I’m fine, just having a bit of a bother with my knee and some pain medication that has me more than a little drowsy.I slept all afternoon.

My Antler Man and I were at the Morton Arboretum, enjoying the view of the lake, while sipping on coffee and munching on muffins. We had stopped there after church, something we like to do on a Sunday morning. As we walked back to the car, my knee suddenly gave out, with a hearty helping of pain. I nursed it back home, while Tom nursed me; you know the routine, Advil, a bag of frozen vegetables, and elevation. As time went on, it became apparent that I needed more than a frozen bag of peas, so, off we set to the ER. After a few x-rays and a lot of questions, I was released to go home to rest, with some pain medications, an elastic wrap, a bulky stabilizer, and a cane.

With a bit of arthritis in the knee and some fluid, I should be fine after a spell, but, have a plan of action of I’m not; a bridge to cross with cane in hand if need be. The realities of the aging process, and a car accident some years ago where my knee and dashboard met are the culprits. I don’t even have a Perils of Penelope story to tell,  just a reality of life.

In-the-meantime, I’m really quite fine, just having a bit of bother and a crash course in caning. My own reality check after photographing this couple walking around the lake at the Morton from the view of the cafe.  They were walking, arm-in-arm, ever-so-slowly in the cold, bundled up and determined, one of them brandishing a cane.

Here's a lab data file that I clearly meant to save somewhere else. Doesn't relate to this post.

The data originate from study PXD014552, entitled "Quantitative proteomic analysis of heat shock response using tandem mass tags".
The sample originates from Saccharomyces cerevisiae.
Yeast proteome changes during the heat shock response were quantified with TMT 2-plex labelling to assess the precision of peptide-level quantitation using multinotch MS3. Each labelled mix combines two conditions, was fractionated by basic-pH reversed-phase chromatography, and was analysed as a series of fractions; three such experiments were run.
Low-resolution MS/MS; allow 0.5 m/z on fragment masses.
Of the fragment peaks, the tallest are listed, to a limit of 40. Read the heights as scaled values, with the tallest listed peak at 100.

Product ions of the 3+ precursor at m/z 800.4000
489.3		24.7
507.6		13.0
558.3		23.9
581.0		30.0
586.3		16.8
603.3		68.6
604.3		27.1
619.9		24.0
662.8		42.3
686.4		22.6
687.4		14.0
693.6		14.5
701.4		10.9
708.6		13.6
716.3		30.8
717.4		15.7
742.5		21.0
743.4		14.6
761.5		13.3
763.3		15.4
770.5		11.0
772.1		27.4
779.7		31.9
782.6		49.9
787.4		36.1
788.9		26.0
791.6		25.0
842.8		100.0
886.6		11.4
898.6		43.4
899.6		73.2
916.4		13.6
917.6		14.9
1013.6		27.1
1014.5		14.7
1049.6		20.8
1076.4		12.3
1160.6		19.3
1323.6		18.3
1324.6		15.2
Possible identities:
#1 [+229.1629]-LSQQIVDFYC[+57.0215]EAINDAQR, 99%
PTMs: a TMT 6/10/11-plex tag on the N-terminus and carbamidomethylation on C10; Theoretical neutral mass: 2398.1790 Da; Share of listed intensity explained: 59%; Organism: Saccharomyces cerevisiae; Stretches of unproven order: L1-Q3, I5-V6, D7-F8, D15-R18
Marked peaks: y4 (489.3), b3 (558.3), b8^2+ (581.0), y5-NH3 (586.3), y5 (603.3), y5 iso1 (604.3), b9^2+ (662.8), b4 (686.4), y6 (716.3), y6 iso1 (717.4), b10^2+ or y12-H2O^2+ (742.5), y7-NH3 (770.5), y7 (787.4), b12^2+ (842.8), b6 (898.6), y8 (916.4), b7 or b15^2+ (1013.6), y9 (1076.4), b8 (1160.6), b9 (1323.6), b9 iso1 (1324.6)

Read Full Post »


Isn’t it amazing what you can find on the internet?

Downton Abbey. Google. A few clicks of the mouse here and there. Up pops Lady Violet – as a paper doll! There are Ladies Sybil and  Mary. Even Thomas and O’Brien. You can enlarge them, print them out, and have your own collection of paper dolls to while away the hours as you brave the long months ahead before season 3!

Speaking of Lady Violet, wasn’t she was in rare form Sunday night on Downton Abbey? After her girlish gushing over Lord Hepworth’s father’s long ago attentions, I just loved how she laid into this cad. After Sir Richard and Matthew Crawley slug it out over Lady Mary, I loved Violet’s snappy  retort of “Do you promise?” as he states he won’t return. It sent me cheering her on. Richard was despicable, the leering villain of old, lashing the fair maiden to the railroad tracks, sneering and demanding her to “pay me the money”.

I digress. I know that Downton Abbey is a bit of a soap opera, but, I simply do not mind. I love the characters, both upstairs and down, and the historical eras it takes us through. The costuming – oh, the costuming. Did you notice a bit more ankle showing in Mary’s elegant ball gown? A hint of the Roaring Twenties?

I felt a sense of relief that Lady Cora finally told Lord Grantham about Famuk. Lord Grantham’s encounter with Mary warmed my heart as he told her to go to America, marry a midwestern cowboy and shake things up at Downton. He freed her from Sir Richard. Now, he needs to set things right with Sybil.

I wonder about that story line of Famuk. What DID he die from?  We know where he died – in Lady  Mary’s bedchamber – but of what? Methinks Thomas slipped something into his drink and as I’m methinking, could Thomas be the murderer of the first Mrs. Bates?What do you think? Whodunit?

The very last scene, in the snow, at the dawn of 1920, with Matthew on bended knee proposing to Mary. It bids all the foretelling of a wedding next season and hints that exile to America for Mary won’t happen.